She recalled how her great-grandmother was one of the first converts when Mother Katharine came and how the rest of the family followed her lead. Her Uncle Fred, who was her Aunt Liddy’s husband, built the school. The majority of her large family attended the church or school there.

“I remember when we were related to everyone who went to the church. I have a long history there, and a lot of love,” Jackson said.

She especially remembers her mother’s love of the church and how proud she was of being Catholic, something Jackson carries with her to this day.

“My mom was devoted to it, she really was. Every story she told came back to St. Joe’s,” she shared. “I wish I had listened more when I was a kid. But I am devoted, too. I’m not going anywhere. Someone will have to carry me out.”

A parish family

Melissa Kenney has been a parishioner for 17 years and acts as a historian for the parish. She was also the chair of the anniversary committee. Kenney moved to St. Joseph from Fredericksburg, where she attended a church with 10,000 members and four resident priests. Joining St. Joseph was a big change, but a welcome one.

“Everyone who goes here is here because they want to be,” she said. “There is a genuine feel of a true ‘parish family,’ more than any other parish I have ever attended. Maybe it’s because we are small, but we do look out for one another and support each other. It’s a beautiful thing.”

Will Kulick also served on the anniversary committee and has been a member of St. Joseph for 12 years. He came from another small country church and was immediately drawn to the tight-knit community he found at St. Joseph, noting that many parishioners became lifelong friends.

Kulick ministers to prisoners at the women’s correctional facility in Goochland, along with Father Ssentamu, who brings the Eucharist and other sacraments to the women.

“What I appreciate about Father David is his willingness to call us to be better, and he includes himself in that,” said Kulick. “He labels himself as the one in need of the most help. He’s in the same boat with us.”

Kulick treasures the history of the parish, explaining that “it’s a point of real concrete relation to our past to know we really did have a saint participate in getting us to where we are today.”

A universal parish

Parishioners celebrated the 140th anniversary of St. Joseph/Shrine of St. Katharine Drexel on March 17, 2024, including Sister Beulah (top), a nun from the Sisters of the Blessed Sacrament; Wade and Rose Kulick (center), altar servers; and Patricia Jackson Carter (bottom), who helped put on the reception. (Photo/Melissa Kenney)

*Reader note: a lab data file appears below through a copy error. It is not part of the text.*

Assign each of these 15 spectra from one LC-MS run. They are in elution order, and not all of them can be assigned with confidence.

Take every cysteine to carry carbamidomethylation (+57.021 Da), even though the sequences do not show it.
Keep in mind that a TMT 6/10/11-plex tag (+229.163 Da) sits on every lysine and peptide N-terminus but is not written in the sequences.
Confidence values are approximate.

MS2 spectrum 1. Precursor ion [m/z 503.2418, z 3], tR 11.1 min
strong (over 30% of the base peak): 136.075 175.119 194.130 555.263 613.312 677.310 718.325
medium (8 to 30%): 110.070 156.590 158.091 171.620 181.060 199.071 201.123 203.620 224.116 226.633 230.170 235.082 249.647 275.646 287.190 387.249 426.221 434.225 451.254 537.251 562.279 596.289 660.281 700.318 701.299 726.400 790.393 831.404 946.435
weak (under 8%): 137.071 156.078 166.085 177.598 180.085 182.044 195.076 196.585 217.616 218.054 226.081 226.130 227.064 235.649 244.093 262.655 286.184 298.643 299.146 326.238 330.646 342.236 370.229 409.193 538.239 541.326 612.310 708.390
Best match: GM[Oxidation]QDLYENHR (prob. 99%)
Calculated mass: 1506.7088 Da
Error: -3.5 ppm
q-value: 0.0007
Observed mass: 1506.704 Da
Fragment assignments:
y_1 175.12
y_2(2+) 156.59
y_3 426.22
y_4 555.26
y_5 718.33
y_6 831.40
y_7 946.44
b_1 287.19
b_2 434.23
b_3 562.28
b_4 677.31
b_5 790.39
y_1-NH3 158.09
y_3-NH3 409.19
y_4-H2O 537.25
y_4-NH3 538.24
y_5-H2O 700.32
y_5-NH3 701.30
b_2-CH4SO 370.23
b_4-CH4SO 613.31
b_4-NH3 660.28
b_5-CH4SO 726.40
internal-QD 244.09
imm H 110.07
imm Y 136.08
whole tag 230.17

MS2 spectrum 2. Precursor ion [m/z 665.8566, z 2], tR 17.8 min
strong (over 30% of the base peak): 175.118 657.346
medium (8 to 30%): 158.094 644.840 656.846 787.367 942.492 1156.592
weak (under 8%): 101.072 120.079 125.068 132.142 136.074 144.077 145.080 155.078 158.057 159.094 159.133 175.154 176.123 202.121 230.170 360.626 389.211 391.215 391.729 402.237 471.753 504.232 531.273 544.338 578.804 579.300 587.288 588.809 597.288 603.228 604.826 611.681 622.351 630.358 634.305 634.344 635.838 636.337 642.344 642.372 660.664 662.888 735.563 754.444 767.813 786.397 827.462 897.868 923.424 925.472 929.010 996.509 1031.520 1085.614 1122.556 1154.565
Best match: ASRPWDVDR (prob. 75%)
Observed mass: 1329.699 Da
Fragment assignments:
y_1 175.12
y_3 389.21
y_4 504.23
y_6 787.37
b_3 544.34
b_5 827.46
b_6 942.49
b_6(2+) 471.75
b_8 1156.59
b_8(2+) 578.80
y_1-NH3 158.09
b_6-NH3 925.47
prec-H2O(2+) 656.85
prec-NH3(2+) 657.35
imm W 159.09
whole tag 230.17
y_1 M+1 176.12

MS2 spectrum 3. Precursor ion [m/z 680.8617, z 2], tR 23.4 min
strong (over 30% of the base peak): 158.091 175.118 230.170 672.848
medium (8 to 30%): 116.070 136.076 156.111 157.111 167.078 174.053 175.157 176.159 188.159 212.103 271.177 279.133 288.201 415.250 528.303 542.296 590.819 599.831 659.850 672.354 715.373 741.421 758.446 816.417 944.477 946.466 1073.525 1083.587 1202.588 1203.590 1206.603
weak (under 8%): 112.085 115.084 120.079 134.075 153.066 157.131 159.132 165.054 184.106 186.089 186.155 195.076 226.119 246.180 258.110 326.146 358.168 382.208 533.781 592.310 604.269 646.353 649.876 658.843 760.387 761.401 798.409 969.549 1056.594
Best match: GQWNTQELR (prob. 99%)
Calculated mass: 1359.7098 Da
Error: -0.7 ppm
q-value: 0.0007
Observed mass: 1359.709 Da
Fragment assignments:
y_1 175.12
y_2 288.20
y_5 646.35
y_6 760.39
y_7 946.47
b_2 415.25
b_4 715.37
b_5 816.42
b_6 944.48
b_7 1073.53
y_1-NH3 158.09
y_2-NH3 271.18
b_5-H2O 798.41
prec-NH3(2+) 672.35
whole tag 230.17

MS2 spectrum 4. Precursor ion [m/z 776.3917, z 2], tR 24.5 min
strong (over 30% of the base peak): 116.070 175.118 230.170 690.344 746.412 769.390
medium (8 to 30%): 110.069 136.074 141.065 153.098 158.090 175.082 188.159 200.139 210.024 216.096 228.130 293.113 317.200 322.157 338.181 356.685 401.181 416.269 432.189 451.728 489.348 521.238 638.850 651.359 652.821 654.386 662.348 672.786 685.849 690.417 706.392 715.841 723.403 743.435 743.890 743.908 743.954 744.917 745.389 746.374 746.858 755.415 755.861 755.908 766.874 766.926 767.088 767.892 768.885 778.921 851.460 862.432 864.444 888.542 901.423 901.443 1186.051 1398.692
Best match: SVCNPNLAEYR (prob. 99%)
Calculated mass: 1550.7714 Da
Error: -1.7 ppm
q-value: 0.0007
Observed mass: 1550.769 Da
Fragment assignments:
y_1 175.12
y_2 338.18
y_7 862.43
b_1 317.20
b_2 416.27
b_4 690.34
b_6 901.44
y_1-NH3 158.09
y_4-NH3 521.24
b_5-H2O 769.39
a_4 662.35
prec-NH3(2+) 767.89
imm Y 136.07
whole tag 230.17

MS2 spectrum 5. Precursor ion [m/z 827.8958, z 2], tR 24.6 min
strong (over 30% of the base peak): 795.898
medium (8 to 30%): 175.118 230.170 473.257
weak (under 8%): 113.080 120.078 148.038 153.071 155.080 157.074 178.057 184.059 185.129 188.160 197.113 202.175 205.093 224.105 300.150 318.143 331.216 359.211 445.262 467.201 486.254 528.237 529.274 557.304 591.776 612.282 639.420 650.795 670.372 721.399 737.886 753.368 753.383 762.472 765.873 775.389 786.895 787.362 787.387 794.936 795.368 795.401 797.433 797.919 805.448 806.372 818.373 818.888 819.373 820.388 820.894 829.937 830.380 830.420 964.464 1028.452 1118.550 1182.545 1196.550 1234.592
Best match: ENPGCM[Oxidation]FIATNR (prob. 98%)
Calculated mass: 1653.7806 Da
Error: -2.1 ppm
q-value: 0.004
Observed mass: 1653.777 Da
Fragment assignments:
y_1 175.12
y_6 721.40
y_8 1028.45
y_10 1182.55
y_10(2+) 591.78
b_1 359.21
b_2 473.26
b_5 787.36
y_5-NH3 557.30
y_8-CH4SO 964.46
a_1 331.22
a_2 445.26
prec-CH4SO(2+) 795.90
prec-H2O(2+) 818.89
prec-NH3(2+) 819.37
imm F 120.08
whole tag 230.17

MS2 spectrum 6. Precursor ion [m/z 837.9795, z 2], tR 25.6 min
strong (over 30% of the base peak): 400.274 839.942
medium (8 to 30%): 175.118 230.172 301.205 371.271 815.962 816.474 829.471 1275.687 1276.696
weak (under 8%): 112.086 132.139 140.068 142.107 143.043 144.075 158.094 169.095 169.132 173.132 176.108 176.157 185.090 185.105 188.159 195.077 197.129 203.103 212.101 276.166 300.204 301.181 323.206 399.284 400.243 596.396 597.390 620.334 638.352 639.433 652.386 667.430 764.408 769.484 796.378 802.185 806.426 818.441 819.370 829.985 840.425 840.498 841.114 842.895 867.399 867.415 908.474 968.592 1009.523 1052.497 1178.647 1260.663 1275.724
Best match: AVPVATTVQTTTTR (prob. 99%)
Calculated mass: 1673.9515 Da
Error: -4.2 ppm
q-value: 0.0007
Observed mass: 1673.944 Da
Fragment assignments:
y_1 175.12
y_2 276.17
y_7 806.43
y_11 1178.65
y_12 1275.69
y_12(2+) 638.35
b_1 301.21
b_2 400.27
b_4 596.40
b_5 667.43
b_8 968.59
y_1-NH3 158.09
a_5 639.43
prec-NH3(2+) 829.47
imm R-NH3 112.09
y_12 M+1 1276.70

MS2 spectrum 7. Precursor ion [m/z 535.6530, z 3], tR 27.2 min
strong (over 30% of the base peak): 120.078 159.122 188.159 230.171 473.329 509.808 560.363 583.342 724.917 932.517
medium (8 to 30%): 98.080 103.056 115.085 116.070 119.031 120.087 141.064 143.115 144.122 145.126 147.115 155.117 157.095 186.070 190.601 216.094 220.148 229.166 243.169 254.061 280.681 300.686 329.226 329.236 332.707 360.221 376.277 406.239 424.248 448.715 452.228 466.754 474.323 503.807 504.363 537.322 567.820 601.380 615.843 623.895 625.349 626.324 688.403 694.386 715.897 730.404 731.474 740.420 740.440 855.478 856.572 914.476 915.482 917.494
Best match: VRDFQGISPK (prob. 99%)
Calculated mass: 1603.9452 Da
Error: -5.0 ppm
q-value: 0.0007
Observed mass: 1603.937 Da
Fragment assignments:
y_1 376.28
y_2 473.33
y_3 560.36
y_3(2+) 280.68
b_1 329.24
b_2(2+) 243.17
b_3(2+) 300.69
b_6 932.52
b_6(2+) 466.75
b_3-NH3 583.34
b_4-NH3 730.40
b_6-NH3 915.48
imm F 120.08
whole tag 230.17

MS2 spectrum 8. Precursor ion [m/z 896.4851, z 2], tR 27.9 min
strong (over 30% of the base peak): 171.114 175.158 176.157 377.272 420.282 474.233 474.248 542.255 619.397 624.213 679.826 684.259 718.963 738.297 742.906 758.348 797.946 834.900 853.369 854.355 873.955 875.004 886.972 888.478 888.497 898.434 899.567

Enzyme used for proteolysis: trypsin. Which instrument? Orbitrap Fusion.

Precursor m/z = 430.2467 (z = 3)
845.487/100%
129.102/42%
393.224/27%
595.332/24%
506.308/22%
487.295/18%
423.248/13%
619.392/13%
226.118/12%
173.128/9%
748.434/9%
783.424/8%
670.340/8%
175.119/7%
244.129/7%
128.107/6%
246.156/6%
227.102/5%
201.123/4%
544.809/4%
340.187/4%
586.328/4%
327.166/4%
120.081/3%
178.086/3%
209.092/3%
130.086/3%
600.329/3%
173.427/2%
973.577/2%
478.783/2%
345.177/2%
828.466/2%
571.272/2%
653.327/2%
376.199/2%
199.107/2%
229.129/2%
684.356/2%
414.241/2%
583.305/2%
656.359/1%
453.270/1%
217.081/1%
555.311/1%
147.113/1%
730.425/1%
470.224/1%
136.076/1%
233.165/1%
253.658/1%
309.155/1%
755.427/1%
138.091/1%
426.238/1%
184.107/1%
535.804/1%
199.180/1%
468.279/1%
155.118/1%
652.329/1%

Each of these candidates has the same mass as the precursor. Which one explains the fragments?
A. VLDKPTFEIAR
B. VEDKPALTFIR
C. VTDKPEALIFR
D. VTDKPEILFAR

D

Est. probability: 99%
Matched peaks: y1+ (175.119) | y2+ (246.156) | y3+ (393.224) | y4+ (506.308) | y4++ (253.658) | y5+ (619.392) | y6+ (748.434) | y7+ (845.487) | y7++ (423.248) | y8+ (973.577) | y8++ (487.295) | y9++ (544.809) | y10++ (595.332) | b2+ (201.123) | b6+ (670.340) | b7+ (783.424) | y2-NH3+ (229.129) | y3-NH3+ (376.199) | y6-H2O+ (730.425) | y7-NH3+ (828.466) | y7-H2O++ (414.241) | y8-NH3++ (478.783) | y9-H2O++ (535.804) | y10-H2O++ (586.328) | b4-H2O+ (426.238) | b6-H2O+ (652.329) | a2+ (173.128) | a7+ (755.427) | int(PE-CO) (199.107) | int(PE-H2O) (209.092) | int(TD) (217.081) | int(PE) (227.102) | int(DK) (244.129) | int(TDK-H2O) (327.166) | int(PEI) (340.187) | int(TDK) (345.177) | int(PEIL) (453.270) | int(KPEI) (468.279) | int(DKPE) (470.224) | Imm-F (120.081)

Many parishioners believe that inclusivity has been key to St. Joseph’s growth and longevity over the last 140 years.

“We have multiple generations, families, and demographics represented, and we all come together each Sunday for the Eucharist,” said Kenney. “You can’t get any better than that!”

During his homily at the anniversary Mass, Bishop Knestout paid homage to the parish, saying, “It is this parish church, this community, that has provided the context and setting for generations to see and hear the Lord. Walking with him in friendship, knowing him face to face, sharing the joy of this community.”

The bishop also spoke of how Uncle Zeke’s, and later Mother Katharine’s, “prayers were heard and answered, and have been celebrated and nurtured here ever since.”

The Mass was the last of several events held by the parish over the past jubilee year, including a youth art contest, parish homecoming, concert and Eucharistic procession.

“My hope is the parish continues to thrive and flourish,” said Kenney. “It really is a Catholic parish – in the true sense of the word, ‘catholic’ meaning universal.”

“I also hope that this anniversary celebration helped our community understand the fascinating and beautiful history that we have, and that, along with the faith, we continue to hand it down,” she added.


Read the story published July 6, 2023, in The Catholic Virginian about St. Joseph/Shrine of St. Katharine Drexel.


Scroll to Top